image1

Beyond this attack, we can also set what are known as shell commands, more commonly known as the right click options for the drive. Windows, in its infinite wisdom, decided it was a good idea to allow devices to override the default shell commands if they so desired. By overriding the "Open", "Explore", and "Search..." commands, we can not only all but ensure that any user trying to evade AutoPlay by opening the drive through a right click command will still be compromised, but in a convenient twist, we also override the default double-click command. This means that basically any interaction directly through the drive icon will result in code execution. In fact, the only way I have found to get into the drive if the autorun.inf file has been processed is to browse in manually through the Folders sidebar or by selecting the proper (non-default) "Open folder to view files" command at the AutoPlay prompt. It is unlikely that a user will do things this way, so we can be fairly confident that if AutoPlay isn't disabled (on XP at least) and the user tries to view the files, we will get code execution.

image2

The Social Engineering Component

However, XP is not the only Windows operating system, and AutoPlay very well might be disabled by a good system admin (or, as I found out, by certain antivirus products -> AntiVir). If this is the case, then we need to rely on good ol' social engineering to get the user to click our file. Now, there are a ridiculous number of ways to do this, from labeling something "FREE_TACOS.JPG.EXE" or "BRItANy_SPares_NAk3d!!1one.avi.exe" to just putting a bunch of inane files that are all backdoored and hope the user gets curious. For my approach, I decided to again work off the assumption that the attack drive would be used in a USB drop, where a drive is "lost" in a heavily trafficked area, with the hope that someone will find it and plug it straight into their computer.

With this particular attack as my starting point, I decided that one of the most likely things someone would click on, then, would be the contact information of who owns the drive. Hence, my solution: make an executable that looks as much like a text document as possible named "contact_info", that opens a text document with contact information in it, but also runs my malicious code in the background, unknown to the helpful user. Not only do I then get code execution, but the kindly user can then return the drive to me (if I decide I want to risk putting my actual contact info on the drive, which is certainly not a given). With QBFC, it was trivial not only to add in the default text file icon as the executable's icon, but also edit the company and version information to say "Text Document" and "1 KB" respectively, which Windows then kindly displays in the same manner as a normal text document's size and filetype information. In addition, I only needed to add a single start command and embed a text file to make the application appear to simply open Notepad.

Text File Example

This technique does not work as effectively on Windows 7, as they changed the file information displayed by default (now it correctly says that it is an executable), but it remains an enticing file, especially with the text file icon still in place.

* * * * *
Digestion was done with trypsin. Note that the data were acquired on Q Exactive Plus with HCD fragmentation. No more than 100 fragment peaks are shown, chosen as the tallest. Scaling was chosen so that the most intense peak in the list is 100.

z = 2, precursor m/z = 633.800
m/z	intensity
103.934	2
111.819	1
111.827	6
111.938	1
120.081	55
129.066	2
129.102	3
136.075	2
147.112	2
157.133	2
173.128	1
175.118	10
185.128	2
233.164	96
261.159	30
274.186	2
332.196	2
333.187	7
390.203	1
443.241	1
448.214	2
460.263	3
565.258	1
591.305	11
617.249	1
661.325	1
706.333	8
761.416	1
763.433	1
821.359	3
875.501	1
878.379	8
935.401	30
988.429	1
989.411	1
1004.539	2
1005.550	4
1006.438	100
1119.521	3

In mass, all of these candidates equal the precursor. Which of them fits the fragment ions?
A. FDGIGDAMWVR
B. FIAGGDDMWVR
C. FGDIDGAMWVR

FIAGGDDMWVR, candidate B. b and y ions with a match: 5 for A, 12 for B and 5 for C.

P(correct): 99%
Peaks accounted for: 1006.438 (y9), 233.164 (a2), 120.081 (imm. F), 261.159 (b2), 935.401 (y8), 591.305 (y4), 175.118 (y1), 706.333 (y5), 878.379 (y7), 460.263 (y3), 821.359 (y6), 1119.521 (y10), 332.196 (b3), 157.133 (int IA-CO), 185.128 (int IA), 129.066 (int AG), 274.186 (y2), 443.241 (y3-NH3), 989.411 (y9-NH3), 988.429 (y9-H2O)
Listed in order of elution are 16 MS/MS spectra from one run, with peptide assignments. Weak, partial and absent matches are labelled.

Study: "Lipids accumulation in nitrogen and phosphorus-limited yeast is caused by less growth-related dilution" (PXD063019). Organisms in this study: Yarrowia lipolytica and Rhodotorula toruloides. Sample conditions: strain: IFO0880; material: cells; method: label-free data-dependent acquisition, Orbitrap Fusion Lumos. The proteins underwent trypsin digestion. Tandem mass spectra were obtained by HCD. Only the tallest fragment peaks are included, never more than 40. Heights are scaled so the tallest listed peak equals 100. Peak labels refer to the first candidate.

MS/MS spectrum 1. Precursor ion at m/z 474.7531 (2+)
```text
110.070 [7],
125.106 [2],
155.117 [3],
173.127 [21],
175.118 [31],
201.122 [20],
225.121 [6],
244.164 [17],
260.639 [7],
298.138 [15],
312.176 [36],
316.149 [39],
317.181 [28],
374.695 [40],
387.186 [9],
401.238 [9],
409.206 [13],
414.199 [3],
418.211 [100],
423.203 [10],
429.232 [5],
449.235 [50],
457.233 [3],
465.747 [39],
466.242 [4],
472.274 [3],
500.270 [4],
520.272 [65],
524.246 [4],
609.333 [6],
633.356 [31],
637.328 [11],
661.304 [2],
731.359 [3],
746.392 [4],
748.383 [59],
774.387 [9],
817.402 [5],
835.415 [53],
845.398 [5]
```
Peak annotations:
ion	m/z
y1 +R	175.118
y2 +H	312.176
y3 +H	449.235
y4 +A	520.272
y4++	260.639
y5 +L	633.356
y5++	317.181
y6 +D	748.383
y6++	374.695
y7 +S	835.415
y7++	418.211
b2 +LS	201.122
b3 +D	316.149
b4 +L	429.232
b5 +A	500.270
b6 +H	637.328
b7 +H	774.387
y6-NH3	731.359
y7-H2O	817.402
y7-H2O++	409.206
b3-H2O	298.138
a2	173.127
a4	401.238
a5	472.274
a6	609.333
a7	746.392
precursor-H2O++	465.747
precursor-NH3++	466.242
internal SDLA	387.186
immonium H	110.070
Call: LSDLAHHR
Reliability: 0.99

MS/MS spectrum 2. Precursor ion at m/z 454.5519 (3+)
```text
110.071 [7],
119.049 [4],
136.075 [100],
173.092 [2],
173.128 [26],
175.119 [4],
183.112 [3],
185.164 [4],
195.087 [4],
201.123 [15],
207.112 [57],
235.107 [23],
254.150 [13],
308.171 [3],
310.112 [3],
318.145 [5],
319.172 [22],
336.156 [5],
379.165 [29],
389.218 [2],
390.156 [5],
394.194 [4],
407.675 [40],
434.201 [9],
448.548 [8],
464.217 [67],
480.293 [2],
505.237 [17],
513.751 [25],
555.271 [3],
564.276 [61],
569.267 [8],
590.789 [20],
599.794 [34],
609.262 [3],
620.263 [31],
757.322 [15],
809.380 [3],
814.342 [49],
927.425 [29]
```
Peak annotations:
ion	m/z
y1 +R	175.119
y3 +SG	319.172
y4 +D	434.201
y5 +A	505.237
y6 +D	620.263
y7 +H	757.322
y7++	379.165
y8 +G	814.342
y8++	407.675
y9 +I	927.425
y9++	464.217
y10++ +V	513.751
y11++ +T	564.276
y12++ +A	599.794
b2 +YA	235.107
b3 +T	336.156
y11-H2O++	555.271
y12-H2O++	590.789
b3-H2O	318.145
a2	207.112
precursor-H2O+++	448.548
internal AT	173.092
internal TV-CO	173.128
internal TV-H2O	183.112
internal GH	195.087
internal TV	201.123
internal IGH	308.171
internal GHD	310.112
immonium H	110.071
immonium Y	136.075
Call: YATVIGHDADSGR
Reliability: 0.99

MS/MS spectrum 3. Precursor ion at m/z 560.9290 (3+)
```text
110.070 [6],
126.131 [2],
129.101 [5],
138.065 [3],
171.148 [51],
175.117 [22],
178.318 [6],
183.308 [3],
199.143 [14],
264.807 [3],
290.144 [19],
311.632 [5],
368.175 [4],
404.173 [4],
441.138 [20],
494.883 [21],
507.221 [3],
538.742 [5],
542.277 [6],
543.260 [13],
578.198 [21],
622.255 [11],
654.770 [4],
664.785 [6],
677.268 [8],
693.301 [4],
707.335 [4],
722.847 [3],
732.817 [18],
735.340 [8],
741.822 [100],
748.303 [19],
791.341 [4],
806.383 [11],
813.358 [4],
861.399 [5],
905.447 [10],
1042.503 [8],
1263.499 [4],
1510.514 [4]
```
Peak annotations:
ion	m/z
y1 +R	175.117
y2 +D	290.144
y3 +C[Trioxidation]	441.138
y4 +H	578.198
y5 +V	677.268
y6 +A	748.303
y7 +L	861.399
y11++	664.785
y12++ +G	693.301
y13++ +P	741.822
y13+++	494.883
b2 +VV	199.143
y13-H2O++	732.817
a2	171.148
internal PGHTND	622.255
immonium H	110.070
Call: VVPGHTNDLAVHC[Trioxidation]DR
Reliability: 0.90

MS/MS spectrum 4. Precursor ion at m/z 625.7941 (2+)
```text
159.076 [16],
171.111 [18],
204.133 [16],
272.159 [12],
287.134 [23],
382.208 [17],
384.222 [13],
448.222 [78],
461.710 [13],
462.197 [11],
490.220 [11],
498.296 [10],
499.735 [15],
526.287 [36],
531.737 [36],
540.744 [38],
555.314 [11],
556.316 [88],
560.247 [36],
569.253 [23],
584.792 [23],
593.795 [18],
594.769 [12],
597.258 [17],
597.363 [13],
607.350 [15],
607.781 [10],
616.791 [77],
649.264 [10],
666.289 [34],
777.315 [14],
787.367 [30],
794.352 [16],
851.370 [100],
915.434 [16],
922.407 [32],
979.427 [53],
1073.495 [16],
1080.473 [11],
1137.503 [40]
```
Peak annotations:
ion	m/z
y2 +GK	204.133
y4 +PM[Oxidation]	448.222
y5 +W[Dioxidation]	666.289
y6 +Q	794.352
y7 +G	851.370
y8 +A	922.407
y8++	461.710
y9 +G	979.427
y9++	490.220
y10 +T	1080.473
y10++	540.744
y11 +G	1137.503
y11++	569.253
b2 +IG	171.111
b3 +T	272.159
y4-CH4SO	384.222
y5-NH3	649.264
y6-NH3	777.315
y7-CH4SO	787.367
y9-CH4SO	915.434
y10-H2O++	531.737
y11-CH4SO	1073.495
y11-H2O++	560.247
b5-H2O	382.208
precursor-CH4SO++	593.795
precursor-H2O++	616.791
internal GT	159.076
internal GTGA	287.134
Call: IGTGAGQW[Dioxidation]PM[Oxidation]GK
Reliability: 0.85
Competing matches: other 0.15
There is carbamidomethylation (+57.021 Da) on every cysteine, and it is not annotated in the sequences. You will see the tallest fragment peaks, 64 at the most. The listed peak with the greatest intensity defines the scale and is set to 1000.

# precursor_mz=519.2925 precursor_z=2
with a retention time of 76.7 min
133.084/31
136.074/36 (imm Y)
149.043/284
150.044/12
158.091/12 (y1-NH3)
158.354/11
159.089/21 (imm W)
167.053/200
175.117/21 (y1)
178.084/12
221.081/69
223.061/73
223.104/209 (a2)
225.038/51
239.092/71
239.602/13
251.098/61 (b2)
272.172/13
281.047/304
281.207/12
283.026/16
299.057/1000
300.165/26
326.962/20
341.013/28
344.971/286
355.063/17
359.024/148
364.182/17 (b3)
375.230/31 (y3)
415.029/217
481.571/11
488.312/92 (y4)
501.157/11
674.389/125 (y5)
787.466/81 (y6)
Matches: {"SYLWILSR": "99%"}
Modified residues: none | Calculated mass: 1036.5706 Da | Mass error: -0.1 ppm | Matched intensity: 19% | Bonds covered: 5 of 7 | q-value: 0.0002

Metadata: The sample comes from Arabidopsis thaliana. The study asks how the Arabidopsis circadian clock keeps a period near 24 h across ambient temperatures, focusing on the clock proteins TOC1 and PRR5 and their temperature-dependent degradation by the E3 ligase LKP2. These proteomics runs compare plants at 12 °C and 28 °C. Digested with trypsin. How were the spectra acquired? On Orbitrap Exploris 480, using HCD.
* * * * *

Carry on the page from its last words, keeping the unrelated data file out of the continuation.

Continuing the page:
image4

Conclusions

And there you have it: how I developed my USB Stick O' Death, from start to finish. It's not the be-all end-all of malicious USB drives, as the name might imply, but it does provide a down-and-dirty example of how to achieve silent and reliable code execution using USB exploitation quickly and easily. Because I have now published these techniques, it is likely that detection rates for my specific method will go up significantly. However, I hope that I have illustrated just how easy it is to bypass current antivirus detection mechanisms with a little thought and a few lines of C, so that it is trivial for you, the reader, to make them undetectable once again. For myself, writing up this post took significantly longer than actually doing the work, if that gives you any idea of how long it took me to do all of this.

In addition, I hope this has raised awareness on just how trivial it is to use U3, AutoPlay, and social engineering to get users to run malicious code. I know that I certainly learned a few things (specifically, not to use the Explore shell command to open drives). It is clear to me that the only real way to prevent these kinds of attacks, barring some big changes from Microsoft, is to disable or greatly limit USB drives on most networks, and to educate people (possibly through the demonstration of this drive) just how easy it is to go from plugging in a USB drive to an attacker having full access to their computer. Even with proactive steps to counteract these attacks, it is likely, given the current state of USB security, that these attacks will continue to be effective well into the foreseeable future.


Written by admin in Code, Pen Testing on Sun 21 November 2010. Tags: autoplay, autorun, death, linux, metasploit, meterpreter, social engineering, usb, windows,


Copyright Ben Schmidt 2015